When I finished high school, I tried doing my CEGEP (GED in Ontario) and realized that I am not book smart. I had difficulty sitting still and listening. But I am street smart. I am ambitious, as in I like to get experience from company to company. The picking allows me to do just that. The thing is, I hate to work. I work a lot, but I hate working year-round. My sanity is worth more than money. If I want to go surfing, rock climbing, travel to Mexico, or travel anywhere else in the world, I can do it. Working two months allows me to go to hot countries for the rest of the year and enjoy it. At the back of my mind, I’m always thinking “How can I make just enough money to live?” “
You seem to be a great traveller. How does your career as a gatherer allow you to be nomadic? Do you think this job is a good fit for those who like to travel?
Yes! During your two months of work, you don’t spend a lot and you can save a lot of money. It depends on the person. Of course, it’s easy to spend money on beer! Over the years I have managed to save a lot of money for myself. Even if people aren’t official nomads, they may never want to go back to their hometowns. (Their parents might be angry with me.) Planting trees is so physical. I did both and cherry picking is easier for the money you’re gonna make.
How has cherry picking shaped your personality over the years?
It has its ups and downs. When I was younger, I had a big ego that I didn’t acknowledge at the time. It made me really competitive. At first, I wanted to meet nice people, then all I thought about was making money. I realized it wasn’t me, it was my ego. Spiritually, it really changed me. You meet all kinds of different people. Sometimes you meet older people who are wiser than you. Depending on where you are in your life, you take what makes you better and you let the rest go. It makes me emotional to talk about all this, it was life-changing.
What is the most intense situation that you have experienced picking fruit over the years?
IN 2013, I WORKED 70 NIGHTS STRAIGHT FROM MIDNIGHT TO NOON.
This was possible at the time because of the shortage of employees. I think night work would be more difficult for new pickers. It’s very intense.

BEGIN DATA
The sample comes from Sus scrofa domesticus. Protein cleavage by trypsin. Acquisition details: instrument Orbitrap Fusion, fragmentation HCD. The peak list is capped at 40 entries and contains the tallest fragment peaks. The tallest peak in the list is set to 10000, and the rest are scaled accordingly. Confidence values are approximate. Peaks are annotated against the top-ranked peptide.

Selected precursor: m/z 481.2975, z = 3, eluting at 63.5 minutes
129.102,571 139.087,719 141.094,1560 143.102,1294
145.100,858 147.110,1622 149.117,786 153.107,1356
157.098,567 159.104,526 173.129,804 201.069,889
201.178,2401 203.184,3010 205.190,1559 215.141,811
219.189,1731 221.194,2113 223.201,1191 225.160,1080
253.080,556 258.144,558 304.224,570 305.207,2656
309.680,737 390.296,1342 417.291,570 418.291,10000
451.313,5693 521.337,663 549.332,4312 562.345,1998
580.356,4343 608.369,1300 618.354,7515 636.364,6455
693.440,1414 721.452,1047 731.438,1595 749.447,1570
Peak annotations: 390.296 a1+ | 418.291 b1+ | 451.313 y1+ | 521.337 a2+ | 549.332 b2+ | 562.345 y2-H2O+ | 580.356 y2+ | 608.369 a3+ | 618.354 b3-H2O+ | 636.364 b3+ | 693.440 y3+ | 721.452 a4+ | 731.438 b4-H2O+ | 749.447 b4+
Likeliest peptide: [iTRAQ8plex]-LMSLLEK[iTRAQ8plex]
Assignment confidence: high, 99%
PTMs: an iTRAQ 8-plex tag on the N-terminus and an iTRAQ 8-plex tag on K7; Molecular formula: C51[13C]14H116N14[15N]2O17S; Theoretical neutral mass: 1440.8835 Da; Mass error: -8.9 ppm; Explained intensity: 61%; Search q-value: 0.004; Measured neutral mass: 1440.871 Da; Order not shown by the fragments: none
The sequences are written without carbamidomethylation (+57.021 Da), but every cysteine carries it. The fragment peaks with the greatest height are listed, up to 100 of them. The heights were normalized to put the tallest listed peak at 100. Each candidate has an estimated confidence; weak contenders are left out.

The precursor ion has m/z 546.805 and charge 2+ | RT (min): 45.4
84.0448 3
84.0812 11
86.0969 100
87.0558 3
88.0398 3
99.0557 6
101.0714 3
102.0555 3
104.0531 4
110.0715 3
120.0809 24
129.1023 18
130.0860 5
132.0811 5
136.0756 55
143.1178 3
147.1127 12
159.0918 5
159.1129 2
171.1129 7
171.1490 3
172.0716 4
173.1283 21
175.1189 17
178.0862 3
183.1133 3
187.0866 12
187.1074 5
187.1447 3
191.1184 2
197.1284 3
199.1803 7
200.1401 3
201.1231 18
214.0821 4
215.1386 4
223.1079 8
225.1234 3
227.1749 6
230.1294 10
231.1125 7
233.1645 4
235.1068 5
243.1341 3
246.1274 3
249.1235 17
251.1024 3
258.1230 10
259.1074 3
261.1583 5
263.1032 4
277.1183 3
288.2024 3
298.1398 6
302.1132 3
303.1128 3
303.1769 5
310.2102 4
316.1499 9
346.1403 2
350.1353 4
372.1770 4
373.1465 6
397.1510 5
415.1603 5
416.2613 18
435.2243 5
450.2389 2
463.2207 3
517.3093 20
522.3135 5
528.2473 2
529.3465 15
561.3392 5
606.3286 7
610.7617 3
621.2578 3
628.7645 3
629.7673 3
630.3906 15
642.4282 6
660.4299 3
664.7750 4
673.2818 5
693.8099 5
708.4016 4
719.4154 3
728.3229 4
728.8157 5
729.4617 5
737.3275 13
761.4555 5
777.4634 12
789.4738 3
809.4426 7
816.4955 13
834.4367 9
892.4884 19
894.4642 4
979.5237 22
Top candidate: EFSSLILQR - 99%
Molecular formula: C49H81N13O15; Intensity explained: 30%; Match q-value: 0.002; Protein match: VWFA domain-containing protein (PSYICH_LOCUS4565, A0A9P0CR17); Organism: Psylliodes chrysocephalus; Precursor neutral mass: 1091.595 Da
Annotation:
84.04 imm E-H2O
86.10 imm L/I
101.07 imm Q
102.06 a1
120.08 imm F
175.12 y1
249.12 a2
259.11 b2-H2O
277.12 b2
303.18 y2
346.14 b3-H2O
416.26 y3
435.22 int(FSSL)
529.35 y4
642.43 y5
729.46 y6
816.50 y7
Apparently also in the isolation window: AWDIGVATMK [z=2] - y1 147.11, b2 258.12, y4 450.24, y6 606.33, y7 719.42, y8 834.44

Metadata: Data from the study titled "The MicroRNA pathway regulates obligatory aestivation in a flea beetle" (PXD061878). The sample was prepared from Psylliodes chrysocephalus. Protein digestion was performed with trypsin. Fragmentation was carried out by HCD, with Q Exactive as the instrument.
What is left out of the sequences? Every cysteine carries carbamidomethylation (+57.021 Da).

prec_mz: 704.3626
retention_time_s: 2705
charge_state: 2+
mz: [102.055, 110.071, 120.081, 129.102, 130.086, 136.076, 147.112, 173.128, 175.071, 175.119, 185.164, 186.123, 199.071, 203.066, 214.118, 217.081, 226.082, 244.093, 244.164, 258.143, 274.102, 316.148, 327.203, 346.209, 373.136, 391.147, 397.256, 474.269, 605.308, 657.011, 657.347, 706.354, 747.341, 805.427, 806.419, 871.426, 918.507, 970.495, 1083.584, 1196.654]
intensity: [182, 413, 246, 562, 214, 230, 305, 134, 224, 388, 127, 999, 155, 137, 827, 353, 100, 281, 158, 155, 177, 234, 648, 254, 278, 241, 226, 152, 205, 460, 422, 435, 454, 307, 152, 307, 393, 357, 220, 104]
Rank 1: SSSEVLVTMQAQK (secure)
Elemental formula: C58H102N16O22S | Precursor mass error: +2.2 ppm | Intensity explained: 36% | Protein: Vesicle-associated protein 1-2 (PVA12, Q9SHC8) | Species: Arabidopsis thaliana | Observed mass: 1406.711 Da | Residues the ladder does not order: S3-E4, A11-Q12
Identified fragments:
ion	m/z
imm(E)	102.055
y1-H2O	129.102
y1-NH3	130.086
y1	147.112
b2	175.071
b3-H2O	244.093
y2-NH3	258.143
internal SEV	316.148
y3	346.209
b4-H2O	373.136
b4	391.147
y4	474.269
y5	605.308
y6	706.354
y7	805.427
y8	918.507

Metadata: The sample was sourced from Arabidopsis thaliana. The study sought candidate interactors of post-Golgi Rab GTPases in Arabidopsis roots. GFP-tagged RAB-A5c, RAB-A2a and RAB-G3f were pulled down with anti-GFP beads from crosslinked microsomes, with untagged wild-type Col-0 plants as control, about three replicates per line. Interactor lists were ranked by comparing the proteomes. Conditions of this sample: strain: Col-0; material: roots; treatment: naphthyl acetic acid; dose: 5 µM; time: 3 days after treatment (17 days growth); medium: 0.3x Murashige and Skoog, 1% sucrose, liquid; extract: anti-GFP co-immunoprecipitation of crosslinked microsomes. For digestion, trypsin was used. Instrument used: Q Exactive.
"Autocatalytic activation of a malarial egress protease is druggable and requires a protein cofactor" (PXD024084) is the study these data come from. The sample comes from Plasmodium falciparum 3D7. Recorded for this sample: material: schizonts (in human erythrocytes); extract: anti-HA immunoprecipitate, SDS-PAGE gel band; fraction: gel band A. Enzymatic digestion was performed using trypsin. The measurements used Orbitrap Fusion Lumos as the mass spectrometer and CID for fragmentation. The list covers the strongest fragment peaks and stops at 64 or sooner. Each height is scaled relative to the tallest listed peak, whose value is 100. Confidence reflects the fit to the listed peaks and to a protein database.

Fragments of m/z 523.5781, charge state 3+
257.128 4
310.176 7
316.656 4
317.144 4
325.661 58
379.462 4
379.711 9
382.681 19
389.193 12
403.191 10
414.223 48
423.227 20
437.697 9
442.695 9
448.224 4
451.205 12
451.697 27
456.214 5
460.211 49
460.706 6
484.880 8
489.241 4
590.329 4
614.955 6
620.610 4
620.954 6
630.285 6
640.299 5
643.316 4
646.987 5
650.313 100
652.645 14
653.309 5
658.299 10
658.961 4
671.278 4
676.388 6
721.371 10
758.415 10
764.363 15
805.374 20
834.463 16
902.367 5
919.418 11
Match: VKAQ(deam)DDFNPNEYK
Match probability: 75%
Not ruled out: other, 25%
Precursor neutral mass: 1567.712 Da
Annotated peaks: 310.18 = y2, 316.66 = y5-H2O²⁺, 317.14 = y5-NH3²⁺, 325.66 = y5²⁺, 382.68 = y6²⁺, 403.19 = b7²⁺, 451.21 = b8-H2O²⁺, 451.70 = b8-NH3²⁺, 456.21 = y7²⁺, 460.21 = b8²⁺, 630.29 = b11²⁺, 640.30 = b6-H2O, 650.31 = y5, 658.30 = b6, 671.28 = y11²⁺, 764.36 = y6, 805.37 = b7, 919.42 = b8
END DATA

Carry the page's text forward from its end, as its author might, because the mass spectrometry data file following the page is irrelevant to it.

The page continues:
Have you had bad experiences with some farms? If so, can you talk about it a bit more?
Yes, but less and less. The lack of manpower made many farmers not want to pay at the end of the contract. In the past, we had to break a few branches, let’s put it that way, to be able to get our money. Now we don’t really need to do that anymore. It’s a lot more chill now. For the newbies, fear not, you will get paid. To get contracts, write to me. If there are any hiccups, I will work them out directly with the farmers.
Your best moment?
I don’t know if it’s the best, but it’s definitely the coolest. I was woken up one fine morning very early by my tent crushing my face. It had rained overnight and a helicopter was out drying the trees. The helicopter was right over my face! Naturally, I was scared at the time, but I was also really stoked. With the sunrise, the helicopter and the trees, it was a really cool sight to see.
What would you say to those that are afraid of taking the leap?
ABOVE ALL, DON’T STRESS YOURSELF OUT. THERE WILL ALWAYS BE PEOPLE TO HELP YOU.
You are going to meet amazing people along the way. My other tips are not to be afraid and to pack light. Even if you live out of your car, you don’t need much. You will definitely find work: 120%! You will get paid. If there is any trouble, call me!
What are some must-see spots in the Okanagan?
When you finish the season, you can go rock climbing at Skaha Bluffs in Penticton or visit the hot springs in Nakusp (a little further). There is also the incredibly blue Kalamalka Lake. Then you can go visit the Boulder Fields in Kelowna, a cave that collapsed thousands of years ago. It is a really impressive place to hike or rock climb, especially in cooler weather.
If you are interested in trying out a cherry picking (or fruit picking) career, don’t hesitate to join Facebook groups.
Facebook groups to help you find a job as a harvester in British Columbia:
- The BC’s (25K members)
- BC’s (5.6K members)
- Okanagan Pickers (8.5K members)
- Okanagan Pickers (1.6K members)
- Cherry picking and tree planting CANADA, AUSTRALIA, NZ (6.6K members)
- BC Farmwork (6.4K members)
You can also write to Jo. He will be happy to help you find a job: email@example.com!
For those that have done it, what’s your best fruit picking story?
This article was originally published in French and adapted in English by Britney Claveau.